Position, velocity and acceleration

Often times it is desirable to discuss the path, \mathbf{P} of some object as it moves through space. Such a trajectory has an existence independent of the coordinates selected to represent them.

Definitions of geometric velocity and acceleration

Formally we can define a trajectory to be a piecewise smooth embedding of a line into the four dimensional space-time, such that the tangent vector is always time-like. This means that there are only discretely many sharp turns, and that the curve is always moving forward in time in all frames.

Let us define a parameter \tau such that N\left(\frac{d\mathbf{P}}{d\tau}\right)=1 everywhere, except for sharp turns along \mathbf{P}, where we require \Delta\tau=0. We can now define a geometric velocity as \mathbf{u}=\frac{d\mathbf{P}}{d\tau}.

A geometric acceleration can now be defined as \mathbf{\mathbf{a}}=\frac{d\mathbf{u}}{d\tau}. It should be noted that since the geometric velocity has constant magnitude, the geometric acceleration must be orthogonal to the velocity.

Frame Coordinates

We rarely work with raw geometric objects. Often we need to express things in terms of \vec{v} and \vec{a} relative to some fixed inertial frame of reference. First we observe:

\frac{dt}{d\tau}=\left(1-\frac{v^2}{c^2}\right)^{-\frac{1}{2}}

\frac{d^2t}{d\tau^2}=\left(\frac{dt}{d\tau}\right)^4\frac{\vec{v}\cdot\vec{a}}{c^2}

This now gives us:

\mathbf{u}=\frac{dt}{d\tau}\left(1+\frac{\vec{v}}{c}j\right)

\mathbf{a}\equiv\frac{d\mathbf{u}}{d\tau}=\frac{d^2t}{d\tau^2}\left(1+\frac{\vec{v}}{c}j\right)+\frac{dt}{d\tau}\left(\frac{\vec{a}}{c}j\right)=\left(\frac{dt}{d\tau}\right)^3\frac{\vec{v}\cdot\vec{a}}{c^2}\mathbf{u}+\frac{dt}{d\tau}\left(\frac{\vec{a}}{c}j\right)

Going the other direction is more involved. We can find \frac{dt}{d\tau} by examining the scalar component of \mathbf{u}. Dividing the axial vector by this scalar now gives \frac{\vec{v}}{c}.

The scalar component of \mathbf{a} gives us \left(\frac{dt}{d\tau}\right)^4\frac{\vec{v}\cdot\vec{a}}{c^2}. Multiplying this by \frac{\vec{v}}{c} gives us a relativistic kinematic term that must be subtracted to account for velocity. The remaining axial vector is now  \frac{dt}{d\tau}\left(\frac{\vec{a}}{c}j\right)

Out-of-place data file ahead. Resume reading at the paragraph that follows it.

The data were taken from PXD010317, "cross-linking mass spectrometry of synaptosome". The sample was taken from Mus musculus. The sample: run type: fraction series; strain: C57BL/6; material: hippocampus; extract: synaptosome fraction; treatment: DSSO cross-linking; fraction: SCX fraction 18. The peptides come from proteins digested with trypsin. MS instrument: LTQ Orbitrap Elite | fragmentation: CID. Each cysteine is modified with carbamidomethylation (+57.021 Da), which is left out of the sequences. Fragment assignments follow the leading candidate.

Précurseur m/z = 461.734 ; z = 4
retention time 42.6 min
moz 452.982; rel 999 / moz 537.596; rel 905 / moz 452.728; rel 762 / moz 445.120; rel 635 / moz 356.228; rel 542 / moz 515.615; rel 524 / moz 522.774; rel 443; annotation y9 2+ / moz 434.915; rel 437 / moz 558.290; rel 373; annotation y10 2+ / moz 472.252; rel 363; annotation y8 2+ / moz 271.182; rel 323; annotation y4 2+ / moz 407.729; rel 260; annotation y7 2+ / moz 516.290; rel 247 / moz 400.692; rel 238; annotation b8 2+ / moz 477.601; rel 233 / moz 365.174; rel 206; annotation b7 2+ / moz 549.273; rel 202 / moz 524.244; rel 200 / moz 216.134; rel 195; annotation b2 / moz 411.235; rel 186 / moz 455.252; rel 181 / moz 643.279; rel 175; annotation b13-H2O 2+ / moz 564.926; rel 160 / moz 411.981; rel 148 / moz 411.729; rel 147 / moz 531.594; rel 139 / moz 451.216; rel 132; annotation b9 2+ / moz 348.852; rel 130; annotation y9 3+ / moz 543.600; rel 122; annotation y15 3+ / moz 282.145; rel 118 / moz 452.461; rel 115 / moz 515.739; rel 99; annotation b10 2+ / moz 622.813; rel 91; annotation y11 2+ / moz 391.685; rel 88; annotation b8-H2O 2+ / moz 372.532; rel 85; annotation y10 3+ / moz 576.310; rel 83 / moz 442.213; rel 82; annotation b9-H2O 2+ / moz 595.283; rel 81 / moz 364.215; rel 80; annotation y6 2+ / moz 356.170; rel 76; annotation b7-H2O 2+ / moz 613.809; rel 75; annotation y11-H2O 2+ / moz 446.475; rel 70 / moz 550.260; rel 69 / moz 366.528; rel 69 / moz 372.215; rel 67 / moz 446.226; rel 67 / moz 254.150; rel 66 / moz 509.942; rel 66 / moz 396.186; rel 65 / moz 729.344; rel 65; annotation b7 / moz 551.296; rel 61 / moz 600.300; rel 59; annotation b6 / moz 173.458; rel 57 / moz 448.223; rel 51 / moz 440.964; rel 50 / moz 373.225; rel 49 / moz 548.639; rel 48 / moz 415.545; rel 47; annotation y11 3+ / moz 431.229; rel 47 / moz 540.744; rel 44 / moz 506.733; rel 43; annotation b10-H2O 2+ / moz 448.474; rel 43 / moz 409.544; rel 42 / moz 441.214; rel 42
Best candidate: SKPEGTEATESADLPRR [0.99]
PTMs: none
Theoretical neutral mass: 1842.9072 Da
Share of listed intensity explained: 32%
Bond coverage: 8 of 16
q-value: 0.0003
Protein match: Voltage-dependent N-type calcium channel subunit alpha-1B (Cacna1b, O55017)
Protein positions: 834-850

Transformations between coordinates

Given x'=q(x+V)\overline{q}, it is often useful to be able to translate from the representation of a geometric object in x to a representation in x'.

Since q and V are constant, the transformations for \mathbf{u} and  \mathbf{a} are somewhat trivial.

\mathbf{u}'=q\mathbf{u}\overline{q}

\mathbf{a}'=q\mathbf{a}\overline{q}

The problem of going from a representation using \vec{v} and \vec{a} to a similar representation in another reference frame then involves three steps. First we convert these to geometric form. Next we convert the geometric form to the new frame. Finally we decompose the new geometric object into the desired representation.

Translations and rotations preserve \frac{dt}{d\tau}, so only boosts present significant difficulties.

Let us consider a point along path \mathbf{P} with velocity \vec{v} and acceleration \vec{a} in frame \mathbf{F}. What is the value of \vec{v}' and \vec{a}' in frame \mathbf{F}', with the same origin as \mathbf{F}, but moving with velocity \vec{V}?

Step 1: Find \mathbf{u} and \mathbf{a}

Let \gamma_p\equiv\frac{dt}{d\tau}=\left(1-\frac{\vec{v}\cdot\vec{v}}{c^2}\right)^\frac{-1}{2}.

\mathbf{u}=\gamma_p\left(1+\frac{\vec{v}}{c}j\right)

\mathbf{a}=\gamma_p^3\frac{\vec{v}\cdot\vec{a}}{c^2}\mathbf{u}+\gamma_p\frac{\vec{a}}{c}j

Step 2: Convert to the new frame.

Let \tanh\varphi=\frac{|\vec{V}|}{c}

q=\overline{q}=\cosh\frac{\varphi}{2}-\frac{\vec{V}}{c}\sinh\frac{\varphi}{2}j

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